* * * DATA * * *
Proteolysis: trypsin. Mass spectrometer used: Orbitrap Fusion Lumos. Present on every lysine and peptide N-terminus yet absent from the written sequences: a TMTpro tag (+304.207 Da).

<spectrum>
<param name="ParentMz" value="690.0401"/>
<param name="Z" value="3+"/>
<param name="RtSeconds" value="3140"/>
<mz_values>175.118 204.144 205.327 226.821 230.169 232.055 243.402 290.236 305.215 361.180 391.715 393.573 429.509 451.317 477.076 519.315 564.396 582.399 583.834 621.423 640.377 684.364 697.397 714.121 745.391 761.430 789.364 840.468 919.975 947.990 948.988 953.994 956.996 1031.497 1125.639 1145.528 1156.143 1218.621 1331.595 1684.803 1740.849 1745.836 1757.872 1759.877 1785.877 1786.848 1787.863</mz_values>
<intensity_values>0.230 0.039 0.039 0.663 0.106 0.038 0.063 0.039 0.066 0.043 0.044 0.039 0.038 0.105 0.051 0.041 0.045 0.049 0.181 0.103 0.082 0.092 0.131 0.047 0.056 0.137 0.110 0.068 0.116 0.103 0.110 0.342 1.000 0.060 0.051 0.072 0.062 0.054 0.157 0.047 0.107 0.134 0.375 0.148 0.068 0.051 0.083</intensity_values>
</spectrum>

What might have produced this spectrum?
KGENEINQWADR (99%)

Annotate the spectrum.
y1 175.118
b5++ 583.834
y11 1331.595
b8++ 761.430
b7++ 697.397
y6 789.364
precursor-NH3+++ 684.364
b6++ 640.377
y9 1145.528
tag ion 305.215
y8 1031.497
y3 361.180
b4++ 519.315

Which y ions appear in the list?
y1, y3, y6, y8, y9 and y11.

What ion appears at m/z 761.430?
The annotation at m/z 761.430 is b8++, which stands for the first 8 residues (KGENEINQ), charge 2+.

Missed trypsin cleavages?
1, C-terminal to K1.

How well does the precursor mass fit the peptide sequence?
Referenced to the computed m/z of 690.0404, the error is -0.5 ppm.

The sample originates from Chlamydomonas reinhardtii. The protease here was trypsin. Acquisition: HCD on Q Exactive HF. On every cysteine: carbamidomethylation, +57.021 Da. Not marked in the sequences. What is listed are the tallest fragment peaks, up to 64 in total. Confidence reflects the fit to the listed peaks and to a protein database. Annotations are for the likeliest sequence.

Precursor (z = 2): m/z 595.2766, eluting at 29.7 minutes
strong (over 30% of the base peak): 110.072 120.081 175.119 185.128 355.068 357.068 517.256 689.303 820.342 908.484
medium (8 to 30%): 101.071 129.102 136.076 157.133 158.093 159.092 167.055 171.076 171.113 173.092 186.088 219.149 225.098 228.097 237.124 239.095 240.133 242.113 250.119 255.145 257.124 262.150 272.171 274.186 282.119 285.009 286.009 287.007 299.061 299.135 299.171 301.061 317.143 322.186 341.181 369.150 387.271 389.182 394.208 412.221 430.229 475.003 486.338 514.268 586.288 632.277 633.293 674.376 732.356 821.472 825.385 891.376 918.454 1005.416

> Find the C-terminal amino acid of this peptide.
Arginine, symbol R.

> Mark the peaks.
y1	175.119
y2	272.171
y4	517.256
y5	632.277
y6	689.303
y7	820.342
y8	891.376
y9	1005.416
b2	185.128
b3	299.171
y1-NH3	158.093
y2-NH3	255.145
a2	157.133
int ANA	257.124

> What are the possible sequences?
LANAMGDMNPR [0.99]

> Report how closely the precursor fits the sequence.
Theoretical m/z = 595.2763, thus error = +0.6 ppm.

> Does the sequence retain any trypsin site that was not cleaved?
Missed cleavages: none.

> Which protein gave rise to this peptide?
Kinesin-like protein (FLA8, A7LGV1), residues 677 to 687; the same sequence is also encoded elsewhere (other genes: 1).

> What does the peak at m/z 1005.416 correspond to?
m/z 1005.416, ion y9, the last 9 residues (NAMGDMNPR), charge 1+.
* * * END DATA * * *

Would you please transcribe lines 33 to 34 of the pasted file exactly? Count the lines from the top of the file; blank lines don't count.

The sample originates from Chlamydomonas reinhardtii. The protease here was trypsin. Acquisition: HCD on Q Exactive HF. On every cysteine: carbamidomethylation, +57.021 Da. Not marked in the sequences. What is listed are the tallest fragment peaks, up to 64 in total. Confidence reflects the fit to the listed peaks and to a protein database. Annotations are for the likeliest sequence.

Precursor (z = 2): m/z 595.2766, eluting at 29.7 minutes